New Arrivals & EAL
At St James’s we recognise, welcome and celebrate linguistic and cultural diversity. We welcome the enrichment that linguistic and cultural diversity brings to our school community. We aim to include all pupils and parents by respecting diversity and reflecting it in our school environment, curriculum, learning resources and partnership with parents.
Pupils with English as an Additional Language form one of our largest groups within the school. Nearly a third of children are registered as speaking another language than English at home. (Integris March 2021)
Many of our children are bilingual or multilingual- speaking often more than one language at home. There are a wide variety of languages spoken by our St. James’s families such as: Albanian/Shqip, Arabic, Cantonese), Czech, Farsi/Persian, Filipino, French, German, Hindi, Italian, Japanese, Konkani, Lithuanian, Malayalam, Polish, Portuguese, Romanian, Russian, Serbian, Sinhala, Slovak, Spanish, Swahili, Teso/Ateso, , Ukranian. (Integris March 2021).
What is EAL?
The Government defines EAL learners as:
‘A pupil is recorded to have English as an additional language if they are exposed to a language at home that is known or believed to be other than English. This measure is not a measure of English language proficiency or a good proxy for recent immigration.’ (DfE Schools, Pupils and their Characteristics July 2020)
EAL learners are a very diverse group. It includes anyone who has been exposed to a language other than English during early childhood and continues to be exposed to this language in the home or in the community.
As well as difference in the language levels and use of language of the various groups of EAL learners, there is also huge variation in terms of a range of other factors, such as social class and economic status, educational background, national, ethnic and cultural background, knowledge and experience of the UK, etc.
The differences between the experiences of bilingual learners who were born and brought up in the UK to those who are from other countries are also a highly diverse group.
The terms ‘bilingual’ and ‘multilingual’ are often used to refer to those children who in their daily lives operate in more than one language; the term does not suggest equal competence or fluency in these languages.
Provision for New Arrivals
During an initial meeting between the head teacher and the parents a start date is agreed. Following the initial meeting, the family and school prepare for the induction process. Once the class teacher is informed of the start date the pupil will complete a ‘Pupil Passport’.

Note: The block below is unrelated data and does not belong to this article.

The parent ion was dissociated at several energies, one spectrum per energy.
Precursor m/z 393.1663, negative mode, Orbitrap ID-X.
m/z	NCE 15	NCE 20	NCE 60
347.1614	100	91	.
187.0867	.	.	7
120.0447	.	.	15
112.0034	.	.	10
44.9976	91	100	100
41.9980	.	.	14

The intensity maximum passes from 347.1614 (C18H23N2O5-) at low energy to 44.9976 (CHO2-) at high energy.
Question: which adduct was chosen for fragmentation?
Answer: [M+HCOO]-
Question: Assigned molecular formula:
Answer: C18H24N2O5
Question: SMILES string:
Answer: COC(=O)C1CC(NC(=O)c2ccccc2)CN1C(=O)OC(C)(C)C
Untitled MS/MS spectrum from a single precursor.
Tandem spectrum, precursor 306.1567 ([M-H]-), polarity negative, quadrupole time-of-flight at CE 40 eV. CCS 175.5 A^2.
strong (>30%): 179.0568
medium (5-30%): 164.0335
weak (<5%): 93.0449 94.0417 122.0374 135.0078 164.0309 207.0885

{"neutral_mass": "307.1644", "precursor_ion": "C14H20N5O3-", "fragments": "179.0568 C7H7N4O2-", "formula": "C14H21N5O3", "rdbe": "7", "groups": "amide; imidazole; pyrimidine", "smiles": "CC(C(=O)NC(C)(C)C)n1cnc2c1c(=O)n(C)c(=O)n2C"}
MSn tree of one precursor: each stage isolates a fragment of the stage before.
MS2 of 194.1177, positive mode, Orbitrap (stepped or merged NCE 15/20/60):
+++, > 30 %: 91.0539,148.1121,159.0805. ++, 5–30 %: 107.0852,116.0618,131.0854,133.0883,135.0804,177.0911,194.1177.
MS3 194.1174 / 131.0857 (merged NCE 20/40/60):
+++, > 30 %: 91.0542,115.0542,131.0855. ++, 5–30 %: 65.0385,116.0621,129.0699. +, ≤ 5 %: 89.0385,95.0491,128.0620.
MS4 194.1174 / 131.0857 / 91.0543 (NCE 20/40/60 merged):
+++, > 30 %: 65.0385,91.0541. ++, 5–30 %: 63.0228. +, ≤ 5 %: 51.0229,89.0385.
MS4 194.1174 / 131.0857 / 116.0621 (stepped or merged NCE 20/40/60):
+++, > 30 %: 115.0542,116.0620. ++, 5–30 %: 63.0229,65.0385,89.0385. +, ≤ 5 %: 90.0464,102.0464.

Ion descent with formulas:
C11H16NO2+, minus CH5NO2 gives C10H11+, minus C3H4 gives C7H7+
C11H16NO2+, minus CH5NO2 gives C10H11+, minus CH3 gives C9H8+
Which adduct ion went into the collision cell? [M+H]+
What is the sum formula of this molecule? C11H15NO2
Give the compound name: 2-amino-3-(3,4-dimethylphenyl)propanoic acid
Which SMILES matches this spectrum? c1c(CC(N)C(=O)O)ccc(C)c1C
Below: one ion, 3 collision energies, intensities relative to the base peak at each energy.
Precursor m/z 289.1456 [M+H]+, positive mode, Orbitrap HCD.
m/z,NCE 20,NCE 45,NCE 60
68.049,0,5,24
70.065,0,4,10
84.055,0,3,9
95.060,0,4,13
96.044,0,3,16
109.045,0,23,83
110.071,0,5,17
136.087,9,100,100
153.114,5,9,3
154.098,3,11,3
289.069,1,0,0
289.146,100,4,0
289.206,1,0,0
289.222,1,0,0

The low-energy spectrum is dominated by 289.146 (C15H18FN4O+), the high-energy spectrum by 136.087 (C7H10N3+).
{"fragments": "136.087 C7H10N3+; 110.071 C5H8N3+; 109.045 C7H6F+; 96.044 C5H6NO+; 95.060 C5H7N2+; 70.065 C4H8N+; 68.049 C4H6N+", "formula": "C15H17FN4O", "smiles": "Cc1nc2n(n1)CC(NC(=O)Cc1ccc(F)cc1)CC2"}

Those that join St. James’s from overseas are provided with a ‘Pupil Passport’ so the teacher and their peers can get to know them better. This useful pupil centred working tool is suitable for those children in Early Years and Primary settings. The resource is used to outline a pupil's key strengths, needs and the strategies and key adjustments to teaching that are needed every day.
On the child’s first day, they will be welcomed by our New Arrival Lead. The New Arrival Lead will give them a brief tour of the school, answer questions in relation to routines and show the child to their new classroom. The class teacher or New Arrival Lead will identify other pupils who speak the new arrivals first language to communicate routines and support in welcoming the child to the class. All children who are new to the school are assigned a class buddy who supports them whilst they settle into school. A ‘buddy’ is a child who will work alongside any new arrivals ensuring that they have a learning partner within the classroom environment and a friend to sit and play with at break and lunch time.
The pupil will be provided with useful resources e.g. map of school, zones of regulation chart, dual language dictionary, visual timetable, communication fan, notebook for vocabulary, Maths word book and dual language ‘phrases for school’ booklet.
Proficiency in English
Research shows that social language can take up to 2 years to acquire but academic language can take between 5 to 10 years.
An assessment is made of the pupil’s skills in reading, writing, speaking and listening in English, their mathematical attainment and their Computing skills. If the pupil is literate in their first language, a sample of writing in their first language will be obtained.
“The development of listening and speaking skills is fundamental in pupil progress to aid communication, thinking and writing. The rate of progress in listening and speaking may differ from reading and writing. Research shows that social language can take up to 2 years to acquire but academic language can take between 5 to 10 years, with some pupils never attaining age appropriate levels of academic language proficiency”.
Assessing Proficiency in English for Pupils with EAL, Hounslow Language Service
EAL pupils share many common characteristics with pupils whose first language is English. Many of their learning needs are similar to those of other children learning in our school.
Enrichment for New Arrivals
Enrichment gives children the opportunity to try new and varied activities that may not fit into the curriculum, but that develop character, resilience and motivation, and encourage them to pursue wider goals.
As a Catholic school, we are part of a multi-cultural society and a world where the ability to speak a foreign language is a highly valued skill. At St James’s, we strive to give all pupils the opportunity to learn another language and at the same time gain a better understanding of the diversity of our world.
There are a wide range of enrichment opportunities within the school for new arrivals to take part in. There are after school language clubs which many children take part in such as Spanish club and Polish club. The school is currently in the process of organising a Cantonese club for many new arrivals from Hong Kong to meet and speak in their first language.